A game with a message, One Night Stand takes you through a first-person point-and-click story that makes it point simply yet clearly.
It is quick, but replayable, so you get to experience the same events with different attitudes. It’s a game that can take a lot of different turns depending on what kind of person you are – or, rather, what kind of characteristics you bestow upon your narrator.
You wake up, hungover, with no memory of the night before. Your vision is blurred. Your first mission is to explore the smudgy bedside table next to you to find your phone. You have missed messages from the friends you were out with the previous evening, who you don’t fully remember seeing and it is very low on battery. It is then that you realise you’re not in your own bed. You roll over and don’t recognise the girl lying next to you.
The way the game creates the sensation of being hungover is great. It takes a while for your focus to sharpen and even then you are grateful for the soothing colour scheme and gentle music of the game, even if your play it feeling absolutely fine.
You are presented with a series of choices. What to reply to your friend before your phone dies, what to say the girl lying next to and how you’re going to go about finding out how you ended up in her bed.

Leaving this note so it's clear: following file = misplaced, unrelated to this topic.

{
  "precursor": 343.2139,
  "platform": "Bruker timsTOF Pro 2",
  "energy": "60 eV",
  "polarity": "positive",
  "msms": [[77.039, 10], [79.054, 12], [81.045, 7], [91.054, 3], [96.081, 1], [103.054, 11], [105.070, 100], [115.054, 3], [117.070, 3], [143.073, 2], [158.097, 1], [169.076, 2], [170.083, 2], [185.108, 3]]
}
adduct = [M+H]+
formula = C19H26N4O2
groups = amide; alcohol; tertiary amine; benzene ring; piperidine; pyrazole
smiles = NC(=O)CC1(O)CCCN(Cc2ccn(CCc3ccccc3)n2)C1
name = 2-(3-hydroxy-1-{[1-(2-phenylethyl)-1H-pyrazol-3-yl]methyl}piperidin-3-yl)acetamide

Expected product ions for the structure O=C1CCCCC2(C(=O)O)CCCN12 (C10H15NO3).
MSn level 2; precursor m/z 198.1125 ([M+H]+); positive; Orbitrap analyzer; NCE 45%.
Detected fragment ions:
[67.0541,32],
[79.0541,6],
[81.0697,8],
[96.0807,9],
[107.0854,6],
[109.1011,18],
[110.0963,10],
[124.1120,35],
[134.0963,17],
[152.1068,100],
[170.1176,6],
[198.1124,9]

When you talk to her, you are given options about where to steer the conversation. When she leaves the room, you choose what parts of the room you want to explore in search of answers. Ultimately, you get to decide whether to be a gentleman or a creep. Your choices influence the course of the narrative so you can replay the One Night Stand over and over again to unlock multiple different endings.
Each playthrough is fairly quick, but the different choices you’re given allow you plenty of opportunities to explore the different ways your actions can have a direct impact on another human being. Ultimately, the point is to make you think about actions and consequences, and it does that very well.
The game is provocative. It makes you contemplate your influence on the world around you and the way that your decisions affect other people. Obviously the game offers a very specific scenario in which to think about the ethics of your actions, but the same method of thinking could easily be applied to any situation.
One Night Stand is a game that makes you think, putting you very squarely at the centre of the story, but without feeling preachy. It lets you make your own decisions but also sit with the consequences of them.